© Reuters. FILE PHOTO: Crude tankers are shown at the port of Long Beach, California, U.S., March 8, 2022. REUTERS/Mike Blake
By Lisa Baertlein
LOS ANGELES (Reuters) -For more than two years, Isaac Larian has used every available tool to overcome global supply-chain bottlenecks and keep retailers stocked with enough Bratz and LOL Surprise! dolls to meet pandemic demand. Asked how he’s preparing for this summer’s West Coast port labor talks, the chief executive of Los Angeles-based MGA Entertainment deadpanned, “I’m praying two times a day.” Larian and a half-dozen suppliers for major retailers like Walmart (NYSE:), Amazon.com (NASDAQ:) and Target (NYSE:) told Reuters that COVID-related ocean shipping snafus have exhausted the workarounds they’d use in the event that talks between 22,000 workers and employers at 29 West Coast ports hit an impasse after their contract expires on July 1.
The International Longshore and Warehouse Union (ILWU) and the Pacific Maritime Association (PMA) employer group met for the first time on Tuesday. Talks are scheduled to continue daily in San Francisco until an agreement is reached.
Any deadlock could delay or halt shipments at the No. 1 U.S. seaport in Los Angeles/Long Beach and other Pacific coast gateways that handle 58.1% of goods from the Far East. That would “hurt the already fragile U.S. economy even more,” said Larian, who is among the importers calling on the White House to intercede – as it has in the past.
The talks come at a critical time for suppliers and retailers because seasonal Christmas merchandise will start hitting U.S. ports in June.
“Chaos is the new normal,” said Jay Foreman, CEO of Tonka Truck and My Little Pony seller Basic Fun!
Efforts to sidestep shipping snarls only added to delays, costs and headaches, he said.
When the pandemic-fueled surge in cargo overwhelmed the Los Angeles/Long Beach ports, importers rerouted goods – spreading backups other U.S. ocean cargo gateways like Houston, Charleston and New York. That shift contributed to a year-over-year West Coast market share loss of 4.6% to ports on the Eastern Seaboard and Gulf Coast in January and February, according to data from Xeneta and Container Trades Statistics. [graphic: https://www.datawrapper.de/_/wn7dY] Importers said distance as well as border and infrastructure hurdles knock ports in Canada and Mexico out of contention for many shippers. Pricey air transport is an option for some shippers, but airport cargo facilities jam up when demand spikes.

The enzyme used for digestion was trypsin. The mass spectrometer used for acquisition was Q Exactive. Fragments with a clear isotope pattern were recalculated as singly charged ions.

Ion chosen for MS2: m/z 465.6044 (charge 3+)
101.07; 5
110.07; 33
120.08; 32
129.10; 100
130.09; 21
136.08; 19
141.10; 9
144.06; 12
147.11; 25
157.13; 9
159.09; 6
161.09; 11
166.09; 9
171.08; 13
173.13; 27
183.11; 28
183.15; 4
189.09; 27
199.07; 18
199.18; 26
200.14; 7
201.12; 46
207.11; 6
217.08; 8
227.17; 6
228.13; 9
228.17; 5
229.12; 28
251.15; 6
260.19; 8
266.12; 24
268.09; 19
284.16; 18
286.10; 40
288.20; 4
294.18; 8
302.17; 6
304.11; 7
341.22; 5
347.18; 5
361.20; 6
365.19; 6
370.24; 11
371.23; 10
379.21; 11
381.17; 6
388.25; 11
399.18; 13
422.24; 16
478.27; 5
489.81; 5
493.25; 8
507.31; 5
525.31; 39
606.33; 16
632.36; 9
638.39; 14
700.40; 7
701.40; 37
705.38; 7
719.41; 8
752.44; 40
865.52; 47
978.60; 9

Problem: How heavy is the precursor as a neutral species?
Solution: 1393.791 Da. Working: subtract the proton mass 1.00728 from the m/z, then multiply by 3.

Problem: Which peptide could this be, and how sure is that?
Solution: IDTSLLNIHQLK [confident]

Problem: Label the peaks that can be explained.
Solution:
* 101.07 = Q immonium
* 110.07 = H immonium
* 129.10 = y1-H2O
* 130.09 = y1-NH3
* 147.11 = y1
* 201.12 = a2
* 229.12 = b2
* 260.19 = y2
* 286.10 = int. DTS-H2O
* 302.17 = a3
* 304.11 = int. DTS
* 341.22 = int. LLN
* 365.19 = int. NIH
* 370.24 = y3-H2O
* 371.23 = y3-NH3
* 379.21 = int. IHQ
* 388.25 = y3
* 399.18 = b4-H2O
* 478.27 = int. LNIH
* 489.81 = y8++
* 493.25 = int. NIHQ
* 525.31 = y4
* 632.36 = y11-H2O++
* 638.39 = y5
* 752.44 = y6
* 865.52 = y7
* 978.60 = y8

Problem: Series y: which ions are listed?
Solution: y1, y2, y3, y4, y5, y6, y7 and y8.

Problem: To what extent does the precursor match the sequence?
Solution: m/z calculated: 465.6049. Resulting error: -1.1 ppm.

So, suppliers like Mattel (NASDAQ:), MGA and Basic Fun! are racing in goods as fast as they can. Barbie and Hot Wheels maker Mattel’s inventory jumped 55% year-on-year to $969 million for the quarter ended March 31. Larian, MGA’s CEO, plans to import about 40% of this year’s remaining 4,700 40-foot containers two to three months earlier than usual. But new COVID lockdowns in China are throwing a wrench in those plans, slowing the movement goods at major Chinese ports and miring hundreds of MGA containers in the mess.
Parties on both sides of the contract negotiations say they are invested in keeping West Coast ports open and thriving – though they differ on key issues.
The PMA represents employers like Mediterranean Shipping Co (MSC) and Maersk, which have been booking historic profits and are keen to use automation to speed up cargo processing. Dockworkers represented by ILWU – one of the nation’s most powerful – kept ports running even as some workers lost their lives to COVID. They want to protect jobs.
While there hasn’t been an ILWU strike during coast-wide talks since 1971, talks are always contentious. There have been labor slowdowns or shutdowns during every negotiation going back to the 1990s, said Peter Tirschwell, a vice president at S&P Global (NYSE:) Market Intelligence. President Barack Obama dispatched his labor secretary to help hammer out a deal in 2015, when the previous talks broke down and dockworkers stopped work for 8 days – sapping an estimated $8 billion from the Southern California economy and clogging U.S. transportation lanes.
The ports have been on President Joe Biden’s radar for months as shipping delays stoke inflation that is fueling voter discontent ahead of the mid-term elections in November. Biden formed a supply chain task force and has been sending his labor secretary to port meetings up and down the West Coast.
“I stand ready to help facilitate productive conversations that result in the best outcome for workers and our economy,” U.S. Labor Secretary Marty Walsh said in a statement.